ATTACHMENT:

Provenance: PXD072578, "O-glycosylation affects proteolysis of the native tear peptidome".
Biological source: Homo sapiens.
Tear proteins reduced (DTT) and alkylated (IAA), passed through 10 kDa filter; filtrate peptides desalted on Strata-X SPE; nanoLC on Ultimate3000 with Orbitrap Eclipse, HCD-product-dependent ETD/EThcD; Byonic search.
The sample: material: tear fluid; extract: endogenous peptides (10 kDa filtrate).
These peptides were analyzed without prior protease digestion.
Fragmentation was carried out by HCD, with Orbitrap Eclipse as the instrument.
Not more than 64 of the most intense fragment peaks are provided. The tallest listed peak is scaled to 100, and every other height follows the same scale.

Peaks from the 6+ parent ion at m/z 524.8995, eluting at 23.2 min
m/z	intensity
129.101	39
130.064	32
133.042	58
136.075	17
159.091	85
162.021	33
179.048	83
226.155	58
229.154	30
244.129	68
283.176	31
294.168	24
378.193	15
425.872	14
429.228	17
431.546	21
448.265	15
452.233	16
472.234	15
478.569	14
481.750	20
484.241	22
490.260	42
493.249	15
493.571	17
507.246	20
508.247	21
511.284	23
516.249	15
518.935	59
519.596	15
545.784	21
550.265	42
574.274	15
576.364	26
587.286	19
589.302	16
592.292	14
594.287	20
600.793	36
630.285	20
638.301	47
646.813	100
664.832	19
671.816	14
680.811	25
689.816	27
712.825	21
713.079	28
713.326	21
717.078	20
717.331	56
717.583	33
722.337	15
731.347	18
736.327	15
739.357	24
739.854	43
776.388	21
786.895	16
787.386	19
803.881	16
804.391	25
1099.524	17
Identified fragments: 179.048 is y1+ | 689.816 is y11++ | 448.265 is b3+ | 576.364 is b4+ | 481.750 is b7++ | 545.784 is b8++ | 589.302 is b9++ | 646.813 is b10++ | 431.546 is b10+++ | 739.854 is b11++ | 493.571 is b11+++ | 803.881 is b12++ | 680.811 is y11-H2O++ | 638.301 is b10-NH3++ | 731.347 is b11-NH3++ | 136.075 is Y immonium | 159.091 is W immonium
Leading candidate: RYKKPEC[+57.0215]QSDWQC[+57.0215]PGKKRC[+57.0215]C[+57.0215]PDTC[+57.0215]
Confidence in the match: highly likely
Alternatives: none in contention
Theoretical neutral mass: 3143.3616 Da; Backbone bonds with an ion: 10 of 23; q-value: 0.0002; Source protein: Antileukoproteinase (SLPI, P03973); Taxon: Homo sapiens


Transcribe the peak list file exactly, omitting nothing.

Provenance: PXD072578, "O-glycosylation affects proteolysis of the native tear peptidome".
Biological source: Homo sapiens.
Tear proteins reduced (DTT) and alkylated (IAA), passed through 10 kDa filter; filtrate peptides desalted on Strata-X SPE; nanoLC on Ultimate3000 with Orbitrap Eclipse, HCD-product-dependent ETD/EThcD; Byonic search.
The sample: material: tear fluid; extract: endogenous peptides (10 kDa filtrate).
These peptides were analyzed without prior protease digestion.
Fragmentation was carried out by HCD, with Orbitrap Eclipse as the instrument.
Not more than 64 of the most intense fragment peaks are provided. The tallest listed peak is scaled to 100, and every other height follows the same scale.

Peaks from the 6+ parent ion at m/z 524.8995, eluting at 23.2 min
m/z	intensity
129.101	39
130.064	32
133.042	58
136.075	17
159.091	85
162.021	33
179.048	83
226.155	58
229.154	30
244.129	68
283.176	31
294.168	24
378.193	15
425.872	14
429.228	17
431.546	21
448.265	15
452.233	16
472.234	15
478.569	14
481.750	20
484.241	22
490.260	42
493.249	15
493.571	17
507.246	20
508.247	21
511.284	23
516.249	15
518.935	59
519.596	15
545.784	21
550.265	42
574.274	15
576.364	26
587.286	19
589.302	16
592.292	14
594.287	20
600.793	36
630.285	20
638.301	47
646.813	100
664.832	19
671.816	14
680.811	25
689.816	27
712.825	21
713.079	28
713.326	21
717.078	20
717.331	56
717.583	33
722.337	15
731.347	18
736.327	15
739.357	24
739.854	43
776.388	21
786.895	16
787.386	19
803.881	16
804.391	25
1099.524	17
Identified fragments: 179.048 is y1+ | 689.816 is y11++ | 448.265 is b3+ | 576.364 is b4+ | 481.750 is b7++ | 545.784 is b8++ | 589.302 is b9++ | 646.813 is b10++ | 431.546 is b10+++ | 739.854 is b11++ | 493.571 is b11+++ | 803.881 is b12++ | 680.811 is y11-H2O++ | 638.301 is b10-NH3++ | 731.347 is b11-NH3++ | 136.075 is Y immonium | 159.091 is W immonium
Leading candidate: RYKKPEC[+57.0215]QSDWQC[+57.0215]PGKKRC[+57.0215]C[+57.0215]PDTC[+57.0215]
Confidence in the match: highly likely
Alternatives: none in contention
Theoretical neutral mass: 3143.3616 Da; Backbone bonds with an ion: 10 of 23; q-value: 0.0002; Source protein: Antileukoproteinase (SLPI, P03973); Taxon: Homo sapiens